In late June, a Lauderdale man hoisted a red flag bearing the Nazi swastika in his backyard. The City of Lauderdale’s response to residents’ complaints about the flag was that it is the resident’s First Amendment right to fly that flag. The Lauderdale man took the flag down after receiving a swarm of media attention. He claimed he was not “a neo-Nazi guy.”
A week later, just one and a half miles east in Falcon Heights, Philando Castile was shot and killed at a traffic stop by a police officer after telling the officer he had a gun and a permit to carry that gun, something many believe is a Second Amendment right. The officer’s lawyer told the Star Tribune on July 10 that the police officer used deadly force because of “the presence of a gun.”
The irony here is profound.
Philando Castile would have turned 33 on July 16. He was a 2001 graduate of St. Paul Central High School and a longtime nutrition services employee in St. Paul Public Schools. He worked at Chelsea Heights Elementary School in Como Park and ended his career as a supervisor at J.J. Hill Montessori Magnet School. Philando Castile was black.
On July 6, Philando Castile drove down Larpenteur Avenue on a summer evening with his girlfriend and her 4-year-old daughter, who sat in the back seat of the car with the bags of groceries the couple had just purchased. He wasn’t speeding. He hadn’t run through a stop sign. Initially, police reported that he was stopped for having a taillight out and later said Castile was stopped because he matched the description of a man who had robbed a nearby convenience store four days earlier.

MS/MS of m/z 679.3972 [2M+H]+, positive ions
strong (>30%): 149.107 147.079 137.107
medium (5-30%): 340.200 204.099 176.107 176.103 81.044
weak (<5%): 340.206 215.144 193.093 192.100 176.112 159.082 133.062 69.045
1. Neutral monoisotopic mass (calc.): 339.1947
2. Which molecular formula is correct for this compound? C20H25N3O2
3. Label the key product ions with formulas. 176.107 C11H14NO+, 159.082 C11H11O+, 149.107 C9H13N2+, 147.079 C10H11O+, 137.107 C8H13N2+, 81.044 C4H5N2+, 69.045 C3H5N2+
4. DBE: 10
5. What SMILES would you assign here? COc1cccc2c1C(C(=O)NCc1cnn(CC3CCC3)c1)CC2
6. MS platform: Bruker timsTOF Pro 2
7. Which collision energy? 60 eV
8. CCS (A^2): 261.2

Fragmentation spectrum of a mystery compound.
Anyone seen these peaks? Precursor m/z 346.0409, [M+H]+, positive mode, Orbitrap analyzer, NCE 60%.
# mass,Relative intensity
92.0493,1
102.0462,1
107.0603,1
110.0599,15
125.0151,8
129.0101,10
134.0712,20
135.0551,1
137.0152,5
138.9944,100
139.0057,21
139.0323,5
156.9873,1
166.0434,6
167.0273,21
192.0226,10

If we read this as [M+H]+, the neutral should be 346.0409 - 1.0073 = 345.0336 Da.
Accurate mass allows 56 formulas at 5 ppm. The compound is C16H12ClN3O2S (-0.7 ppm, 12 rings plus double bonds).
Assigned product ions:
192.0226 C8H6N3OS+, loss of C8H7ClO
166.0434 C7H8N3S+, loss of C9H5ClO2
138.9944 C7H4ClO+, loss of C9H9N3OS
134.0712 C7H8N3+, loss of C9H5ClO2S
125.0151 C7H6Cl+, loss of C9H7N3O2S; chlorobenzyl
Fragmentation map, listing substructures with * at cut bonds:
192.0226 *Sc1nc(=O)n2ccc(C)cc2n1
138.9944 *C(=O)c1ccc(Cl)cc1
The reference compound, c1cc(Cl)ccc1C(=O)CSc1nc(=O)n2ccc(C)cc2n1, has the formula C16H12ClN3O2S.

Over the course of his life, Castile had been stopped nearly 50 times for minor traffic offenses.
Philando Castile’s life ended on Larpenteur Avenue at a traffic stop on a warm summer evening with a child in the back seat of his car.
Philando Castile has family and loved ones who live in the Bugle community. He knew children who attended J.J. Hill who live here. He knew their parents.
Philando Castile was a part of our community. Had he had a different skin color, he quite likely would be alive.
Our fear of each other is out of control. No one should be afraid of being pulled over on a city street because of their race. Police officers should not be so full of fear that they reach for a firearm as a first response. And there is no sadder statement on the troubles in our society than the fact that private citizens feel a need to carry a handgun to feel secure.
When will we stop being afraid of people who don’t look like ourselves? To coin a phrase made famous by the late Sen. Paul Wellstone, we will all feel safe when we all feel safe.